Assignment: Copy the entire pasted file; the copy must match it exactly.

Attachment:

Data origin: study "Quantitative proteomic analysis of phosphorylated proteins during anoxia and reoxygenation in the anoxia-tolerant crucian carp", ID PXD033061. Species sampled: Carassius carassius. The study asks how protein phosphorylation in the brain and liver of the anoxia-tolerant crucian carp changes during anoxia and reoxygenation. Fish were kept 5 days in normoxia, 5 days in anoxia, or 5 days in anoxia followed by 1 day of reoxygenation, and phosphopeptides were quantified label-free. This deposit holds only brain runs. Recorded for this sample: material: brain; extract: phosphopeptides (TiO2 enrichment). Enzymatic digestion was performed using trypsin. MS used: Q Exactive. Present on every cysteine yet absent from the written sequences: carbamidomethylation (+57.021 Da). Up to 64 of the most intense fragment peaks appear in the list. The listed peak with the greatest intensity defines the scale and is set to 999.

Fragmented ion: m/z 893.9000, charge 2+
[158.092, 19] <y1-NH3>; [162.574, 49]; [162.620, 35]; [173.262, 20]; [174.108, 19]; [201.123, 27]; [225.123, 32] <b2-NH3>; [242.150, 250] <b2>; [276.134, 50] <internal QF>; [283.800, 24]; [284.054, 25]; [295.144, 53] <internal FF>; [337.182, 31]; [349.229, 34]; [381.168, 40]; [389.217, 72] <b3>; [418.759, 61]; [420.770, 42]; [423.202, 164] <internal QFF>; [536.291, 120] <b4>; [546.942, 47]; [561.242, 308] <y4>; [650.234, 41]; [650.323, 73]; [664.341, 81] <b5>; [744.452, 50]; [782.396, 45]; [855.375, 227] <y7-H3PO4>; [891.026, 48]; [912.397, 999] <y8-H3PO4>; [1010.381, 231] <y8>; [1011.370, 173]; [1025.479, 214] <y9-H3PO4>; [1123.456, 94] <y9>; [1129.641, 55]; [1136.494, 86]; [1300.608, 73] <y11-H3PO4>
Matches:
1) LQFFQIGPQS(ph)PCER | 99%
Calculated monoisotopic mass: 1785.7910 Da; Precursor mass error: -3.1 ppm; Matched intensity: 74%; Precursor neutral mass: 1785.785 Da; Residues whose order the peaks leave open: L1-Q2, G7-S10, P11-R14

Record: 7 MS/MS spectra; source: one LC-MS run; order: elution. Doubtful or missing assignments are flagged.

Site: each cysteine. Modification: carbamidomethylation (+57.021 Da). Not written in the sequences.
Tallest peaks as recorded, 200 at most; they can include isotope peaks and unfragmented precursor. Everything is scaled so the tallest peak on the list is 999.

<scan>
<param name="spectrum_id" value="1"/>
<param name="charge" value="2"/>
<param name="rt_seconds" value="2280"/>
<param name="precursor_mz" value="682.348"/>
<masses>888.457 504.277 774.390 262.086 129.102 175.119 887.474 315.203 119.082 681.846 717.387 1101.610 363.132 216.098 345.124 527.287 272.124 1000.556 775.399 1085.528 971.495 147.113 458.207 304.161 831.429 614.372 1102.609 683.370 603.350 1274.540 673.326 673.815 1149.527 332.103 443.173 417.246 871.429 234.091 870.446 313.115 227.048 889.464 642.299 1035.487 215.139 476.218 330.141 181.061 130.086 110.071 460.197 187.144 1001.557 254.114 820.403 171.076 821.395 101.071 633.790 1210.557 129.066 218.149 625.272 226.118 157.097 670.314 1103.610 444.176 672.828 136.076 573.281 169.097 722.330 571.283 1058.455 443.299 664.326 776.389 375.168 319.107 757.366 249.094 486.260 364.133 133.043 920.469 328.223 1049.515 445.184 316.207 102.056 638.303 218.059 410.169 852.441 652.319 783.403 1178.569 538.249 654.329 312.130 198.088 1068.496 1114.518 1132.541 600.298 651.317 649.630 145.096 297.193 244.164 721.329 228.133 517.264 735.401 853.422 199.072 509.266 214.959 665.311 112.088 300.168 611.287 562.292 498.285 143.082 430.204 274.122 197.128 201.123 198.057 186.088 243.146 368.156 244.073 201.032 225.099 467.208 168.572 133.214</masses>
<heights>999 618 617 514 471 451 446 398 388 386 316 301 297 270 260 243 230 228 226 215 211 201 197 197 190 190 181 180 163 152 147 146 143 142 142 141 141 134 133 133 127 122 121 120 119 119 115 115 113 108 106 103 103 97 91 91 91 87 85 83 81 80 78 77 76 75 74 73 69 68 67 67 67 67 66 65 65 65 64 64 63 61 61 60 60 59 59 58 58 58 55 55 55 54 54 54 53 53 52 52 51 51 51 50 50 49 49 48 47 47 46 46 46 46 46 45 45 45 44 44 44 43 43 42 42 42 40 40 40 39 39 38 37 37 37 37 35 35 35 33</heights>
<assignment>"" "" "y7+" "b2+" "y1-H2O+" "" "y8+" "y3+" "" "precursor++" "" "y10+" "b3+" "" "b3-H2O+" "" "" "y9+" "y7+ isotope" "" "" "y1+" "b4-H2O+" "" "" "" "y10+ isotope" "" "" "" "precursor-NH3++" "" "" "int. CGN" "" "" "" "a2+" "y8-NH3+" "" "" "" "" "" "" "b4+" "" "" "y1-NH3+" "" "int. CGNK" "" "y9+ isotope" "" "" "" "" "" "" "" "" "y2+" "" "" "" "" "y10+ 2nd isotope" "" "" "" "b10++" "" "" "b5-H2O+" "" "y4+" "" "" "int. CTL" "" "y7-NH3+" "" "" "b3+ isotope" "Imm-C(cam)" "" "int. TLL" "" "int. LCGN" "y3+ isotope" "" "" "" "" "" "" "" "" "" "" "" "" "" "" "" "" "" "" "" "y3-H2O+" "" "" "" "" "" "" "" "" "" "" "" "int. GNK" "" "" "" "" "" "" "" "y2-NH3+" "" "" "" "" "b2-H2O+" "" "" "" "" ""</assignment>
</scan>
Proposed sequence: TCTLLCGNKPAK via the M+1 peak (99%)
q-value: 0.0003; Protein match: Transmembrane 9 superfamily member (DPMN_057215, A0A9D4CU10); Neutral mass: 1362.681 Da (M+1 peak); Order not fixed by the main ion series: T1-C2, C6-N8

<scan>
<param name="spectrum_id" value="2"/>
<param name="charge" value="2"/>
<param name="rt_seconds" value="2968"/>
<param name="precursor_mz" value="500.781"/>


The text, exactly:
Data origin: study "Quantitative proteomic analysis of phosphorylated proteins during anoxia and reoxygenation in the anoxia-tolerant crucian carp", ID PXD033061. Species sampled: Carassius carassius. The study asks how protein phosphorylation in the brain and liver of the anoxia-tolerant crucian carp changes during anoxia and reoxygenation. Fish were kept 5 days in normoxia, 5 days in anoxia, or 5 days in anoxia followed by 1 day of reoxygenation, and phosphopeptides were quantified label-free. This deposit holds only brain runs. Recorded for this sample: material: brain; extract: phosphopeptides (TiO2 enrichment). Enzymatic digestion was performed using trypsin. MS used: Q Exactive. Present on every cysteine yet absent from the written sequences: carbamidomethylation (+57.021 Da). Up to 64 of the most intense fragment peaks appear in the list. The listed peak with the greatest intensity defines the scale and is set to 999.

Fragmented ion: m/z 893.9000, charge 2+
[158.092, 19] <y1-NH3>; [162.574, 49]; [162.620, 35]; [173.262, 20]; [174.108, 19]; [201.123, 27]; [225.123, 32] <b2-NH3>; [242.150, 250] <b2>; [276.134, 50] <internal QF>; [283.800, 24]; [284.054, 25]; [295.144, 53] <internal FF>; [337.182, 31]; [349.229, 34]; [381.168, 40]; [389.217, 72] <b3>; [418.759, 61]; [420.770, 42]; [423.202, 164] <internal QFF>; [536.291, 120] <b4>; [546.942, 47]; [561.242, 308] <y4>; [650.234, 41]; [650.323, 73]; [664.341, 81] <b5>; [744.452, 50]; [782.396, 45]; [855.375, 227] <y7-H3PO4>; [891.026, 48]; [912.397, 999] <y8-H3PO4>; [1010.381, 231] <y8>; [1011.370, 173]; [1025.479, 214] <y9-H3PO4>; [1123.456, 94] <y9>; [1129.641, 55]; [1136.494, 86]; [1300.608, 73] <y11-H3PO4>
Matches:
1) LQFFQIGPQS(ph)PCER | 99%
Calculated monoisotopic mass: 1785.7910 Da; Precursor mass error: -3.1 ppm; Matched intensity: 74%; Precursor neutral mass: 1785.785 Da; Residues whose order the peaks leave open: L1-Q2, G7-S10, P11-R14

Record: 7 MS/MS spectra; source: one LC-MS run; order: elution. Doubtful or missing assignments are flagged.

Site: each cysteine. Modification: carbamidomethylation (+57.021 Da). Not written in the sequences.
Tallest peaks as recorded, 200 at most; they can include isotope peaks and unfragmented precursor. Everything is scaled so the tallest peak on the list is 999.

<scan>
<param name="spectrum_id" value="1"/>
<param name="charge" value="2"/>
<param name="rt_seconds" value="2280"/>
<param name="precursor_mz" value="682.348"/>
<masses>888.457 504.277 774.390 262.086 129.102 175.119 887.474 315.203 119.082 681.846 717.387 1101.610 363.132 216.098 345.124 527.287 272.124 1000.556 775.399 1085.528 971.495 147.113 458.207 304.161 831.429 614.372 1102.609 683.370 603.350 1274.540 673.326 673.815 1149.527 332.103 443.173 417.246 871.429 234.091 870.446 313.115 227.048 889.464 642.299 1035.487 215.139 476.218 330.141 181.061 130.086 110.071 460.197 187.144 1001.557 254.114 820.403 171.076 821.395 101.071 633.790 1210.557 129.066 218.149 625.272 226.118 157.097 670.314 1103.610 444.176 672.828 136.076 573.281 169.097 722.330 571.283 1058.455 443.299 664.326 776.389 375.168 319.107 757.366 249.094 486.260 364.133 133.043 920.469 328.223 1049.515 445.184 316.207 102.056 638.303 218.059 410.169 852.441 652.319 783.403 1178.569 538.249 654.329 312.130 198.088 1068.496 1114.518 1132.541 600.298 651.317 649.630 145.096 297.193 244.164 721.329 228.133 517.264 735.401 853.422 199.072 509.266 214.959 665.311 112.088 300.168 611.287 562.292 498.285 143.082 430.204 274.122 197.128 201.123 198.057 186.088 243.146 368.156 244.073 201.032 225.099 467.208 168.572 133.214</masses>
<heights>999 618 617 514 471 451 446 398 388 386 316 301 297 270 260 243 230 228 226 215 211 201 197 197 190 190 181 180 163 152 147 146 143 142 142 141 141 134 133 133 127 122 121 120 119 119 115 115 113 108 106 103 103 97 91 91 91 87 85 83 81 80 78 77 76 75 74 73 69 68 67 67 67 67 66 65 65 65 64 64 63 61 61 60 60 59 59 58 58 58 55 55 55 54 54 54 53 53 52 52 51 51 51 50 50 49 49 48 47 47 46 46 46 46 46 45 45 45 44 44 44 43 43 42 42 42 40 40 40 39 39 38 37 37 37 37 35 35 35 33</heights>
<assignment>"" "" "y7+" "b2+" "y1-H2O+" "" "y8+" "y3+" "" "precursor++" "" "y10+" "b3+" "" "b3-H2O+" "" "" "y9+" "y7+ isotope" "" "" "y1+" "b4-H2O+" "" "" "" "y10+ isotope" "" "" "" "precursor-NH3++" "" "" "int. CGN" "" "" "" "a2+" "y8-NH3+" "" "" "" "" "" "" "b4+" "" "" "y1-NH3+" "" "int. CGNK" "" "y9+ isotope" "" "" "" "" "" "" "" "" "y2+" "" "" "" "" "y10+ 2nd isotope" "" "" "" "b10++" "" "" "b5-H2O+" "" "y4+" "" "" "int. CTL" "" "y7-NH3+" "" "" "b3+ isotope" "Imm-C(cam)" "" "int. TLL" "" "int. LCGN" "y3+ isotope" "" "" "" "" "" "" "" "" "" "" "" "" "" "" "" "" "" "" "" "y3-H2O+" "" "" "" "" "" "" "" "" "" "" "" "int. GNK" "" "" "" "" "" "" "" "y2-NH3+" "" "" "" "" "b2-H2O+" "" "" "" "" ""</assignment>
</scan>
Proposed sequence: TCTLLCGNKPAK via the M+1 peak (99%)
q-value: 0.0003; Protein match: Transmembrane 9 superfamily member (DPMN_057215, A0A9D4CU10); Neutral mass: 1362.681 Da (M+1 peak); Order not fixed by the main ion series: T1-C2, C6-N8

<scan>
<param name="spectrum_id" value="2"/>
<param name="charge" value="2"/>
<param name="rt_seconds" value="2968"/>
<param name="precursor_mz" value="500.781"/>